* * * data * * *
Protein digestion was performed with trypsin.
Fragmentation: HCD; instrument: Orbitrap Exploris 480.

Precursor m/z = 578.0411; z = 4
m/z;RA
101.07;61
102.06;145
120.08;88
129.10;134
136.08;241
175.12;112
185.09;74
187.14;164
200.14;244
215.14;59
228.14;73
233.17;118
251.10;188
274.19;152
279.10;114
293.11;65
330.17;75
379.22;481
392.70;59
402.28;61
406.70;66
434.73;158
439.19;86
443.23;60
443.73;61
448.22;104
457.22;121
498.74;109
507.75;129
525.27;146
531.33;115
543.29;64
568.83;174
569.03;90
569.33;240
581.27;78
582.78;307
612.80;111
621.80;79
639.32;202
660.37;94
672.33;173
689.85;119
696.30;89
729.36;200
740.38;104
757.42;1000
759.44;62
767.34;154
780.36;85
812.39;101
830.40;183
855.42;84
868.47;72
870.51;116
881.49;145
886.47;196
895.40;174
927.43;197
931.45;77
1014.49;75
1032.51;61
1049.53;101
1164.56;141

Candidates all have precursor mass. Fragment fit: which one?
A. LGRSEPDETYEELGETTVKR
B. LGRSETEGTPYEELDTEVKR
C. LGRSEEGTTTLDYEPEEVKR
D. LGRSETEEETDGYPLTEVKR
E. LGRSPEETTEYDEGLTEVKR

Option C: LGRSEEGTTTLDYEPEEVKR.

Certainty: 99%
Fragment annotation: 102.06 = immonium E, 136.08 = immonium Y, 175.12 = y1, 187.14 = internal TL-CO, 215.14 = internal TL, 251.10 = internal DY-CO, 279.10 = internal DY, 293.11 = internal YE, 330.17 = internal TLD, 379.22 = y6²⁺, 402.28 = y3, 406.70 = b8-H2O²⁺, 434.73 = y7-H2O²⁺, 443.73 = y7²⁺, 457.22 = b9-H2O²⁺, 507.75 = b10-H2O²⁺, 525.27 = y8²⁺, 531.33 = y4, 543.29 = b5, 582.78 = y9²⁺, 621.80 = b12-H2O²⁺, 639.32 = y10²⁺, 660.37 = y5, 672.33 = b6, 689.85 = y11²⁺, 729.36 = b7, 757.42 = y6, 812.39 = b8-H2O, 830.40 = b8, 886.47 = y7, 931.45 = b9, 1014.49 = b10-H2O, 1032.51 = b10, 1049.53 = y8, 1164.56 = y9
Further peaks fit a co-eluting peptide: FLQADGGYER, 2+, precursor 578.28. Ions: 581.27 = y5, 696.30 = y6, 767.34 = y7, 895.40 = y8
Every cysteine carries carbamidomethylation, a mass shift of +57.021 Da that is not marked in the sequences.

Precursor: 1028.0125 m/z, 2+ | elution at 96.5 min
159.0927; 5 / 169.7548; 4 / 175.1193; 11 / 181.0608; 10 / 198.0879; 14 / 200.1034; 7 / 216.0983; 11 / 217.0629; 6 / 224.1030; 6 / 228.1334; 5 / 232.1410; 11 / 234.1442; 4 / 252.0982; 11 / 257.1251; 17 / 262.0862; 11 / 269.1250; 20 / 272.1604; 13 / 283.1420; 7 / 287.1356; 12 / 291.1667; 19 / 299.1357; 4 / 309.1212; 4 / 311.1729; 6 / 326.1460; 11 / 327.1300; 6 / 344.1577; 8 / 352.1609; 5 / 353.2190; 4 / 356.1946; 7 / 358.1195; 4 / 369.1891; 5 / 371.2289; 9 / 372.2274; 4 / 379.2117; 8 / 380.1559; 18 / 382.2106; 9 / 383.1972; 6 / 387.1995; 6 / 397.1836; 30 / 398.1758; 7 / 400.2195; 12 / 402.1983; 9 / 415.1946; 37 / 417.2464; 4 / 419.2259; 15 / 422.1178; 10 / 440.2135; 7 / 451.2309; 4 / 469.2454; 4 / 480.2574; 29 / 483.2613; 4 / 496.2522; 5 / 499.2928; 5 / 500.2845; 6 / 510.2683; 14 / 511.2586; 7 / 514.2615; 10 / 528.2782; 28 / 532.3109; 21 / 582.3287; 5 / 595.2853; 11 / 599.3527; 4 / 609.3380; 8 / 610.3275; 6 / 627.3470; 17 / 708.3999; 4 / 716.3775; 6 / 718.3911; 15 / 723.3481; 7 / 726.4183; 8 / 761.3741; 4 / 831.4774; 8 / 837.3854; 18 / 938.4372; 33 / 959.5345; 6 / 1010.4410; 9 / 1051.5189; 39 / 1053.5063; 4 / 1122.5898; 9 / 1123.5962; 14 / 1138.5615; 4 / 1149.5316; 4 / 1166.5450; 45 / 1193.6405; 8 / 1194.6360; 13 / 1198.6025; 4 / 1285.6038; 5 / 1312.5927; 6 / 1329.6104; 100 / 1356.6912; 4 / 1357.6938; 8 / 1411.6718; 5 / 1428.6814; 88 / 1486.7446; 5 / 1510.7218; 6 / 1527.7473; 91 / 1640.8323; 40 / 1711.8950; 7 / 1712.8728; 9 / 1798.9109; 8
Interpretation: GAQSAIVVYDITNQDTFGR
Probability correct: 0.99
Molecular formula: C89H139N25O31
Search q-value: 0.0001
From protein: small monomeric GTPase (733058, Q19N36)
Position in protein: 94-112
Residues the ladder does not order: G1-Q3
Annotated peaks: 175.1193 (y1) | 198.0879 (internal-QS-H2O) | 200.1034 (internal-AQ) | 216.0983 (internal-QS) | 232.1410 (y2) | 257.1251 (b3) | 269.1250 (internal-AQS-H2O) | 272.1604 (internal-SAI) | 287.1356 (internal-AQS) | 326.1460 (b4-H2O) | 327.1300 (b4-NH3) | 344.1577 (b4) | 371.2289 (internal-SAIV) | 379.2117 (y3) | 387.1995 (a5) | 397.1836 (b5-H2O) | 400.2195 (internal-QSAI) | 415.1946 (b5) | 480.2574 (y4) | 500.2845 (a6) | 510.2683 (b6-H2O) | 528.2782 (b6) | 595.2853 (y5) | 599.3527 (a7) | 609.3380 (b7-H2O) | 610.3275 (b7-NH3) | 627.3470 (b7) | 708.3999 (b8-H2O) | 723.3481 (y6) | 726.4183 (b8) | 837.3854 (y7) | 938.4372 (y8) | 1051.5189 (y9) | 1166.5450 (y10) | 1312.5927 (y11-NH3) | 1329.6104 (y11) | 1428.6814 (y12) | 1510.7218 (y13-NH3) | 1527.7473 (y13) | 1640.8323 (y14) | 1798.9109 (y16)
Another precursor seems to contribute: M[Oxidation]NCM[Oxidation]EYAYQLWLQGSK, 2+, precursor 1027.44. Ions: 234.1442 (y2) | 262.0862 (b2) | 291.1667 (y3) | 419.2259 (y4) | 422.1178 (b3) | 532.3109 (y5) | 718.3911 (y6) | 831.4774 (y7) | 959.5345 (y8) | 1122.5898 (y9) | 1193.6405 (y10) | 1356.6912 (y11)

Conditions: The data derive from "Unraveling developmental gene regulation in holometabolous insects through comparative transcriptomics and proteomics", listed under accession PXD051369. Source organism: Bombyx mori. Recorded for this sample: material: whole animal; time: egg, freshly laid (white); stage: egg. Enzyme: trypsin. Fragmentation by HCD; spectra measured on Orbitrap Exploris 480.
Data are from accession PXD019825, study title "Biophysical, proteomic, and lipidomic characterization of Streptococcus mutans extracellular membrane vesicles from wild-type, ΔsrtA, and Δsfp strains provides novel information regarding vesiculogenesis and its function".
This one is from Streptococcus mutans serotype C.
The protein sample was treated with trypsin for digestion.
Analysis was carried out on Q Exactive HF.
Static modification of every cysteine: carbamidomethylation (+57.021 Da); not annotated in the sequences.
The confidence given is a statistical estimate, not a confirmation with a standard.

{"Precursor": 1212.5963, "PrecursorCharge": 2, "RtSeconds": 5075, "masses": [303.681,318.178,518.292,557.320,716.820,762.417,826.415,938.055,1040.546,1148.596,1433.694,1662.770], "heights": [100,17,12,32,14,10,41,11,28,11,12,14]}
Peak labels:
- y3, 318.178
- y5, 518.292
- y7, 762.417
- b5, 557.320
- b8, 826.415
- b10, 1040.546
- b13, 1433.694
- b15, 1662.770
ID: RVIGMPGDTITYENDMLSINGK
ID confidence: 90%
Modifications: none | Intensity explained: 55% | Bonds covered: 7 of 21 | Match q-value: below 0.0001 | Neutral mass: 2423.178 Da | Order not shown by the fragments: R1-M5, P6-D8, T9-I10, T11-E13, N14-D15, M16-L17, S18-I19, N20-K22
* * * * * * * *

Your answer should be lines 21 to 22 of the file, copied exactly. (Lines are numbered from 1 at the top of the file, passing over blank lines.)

330.17;75
379.22;481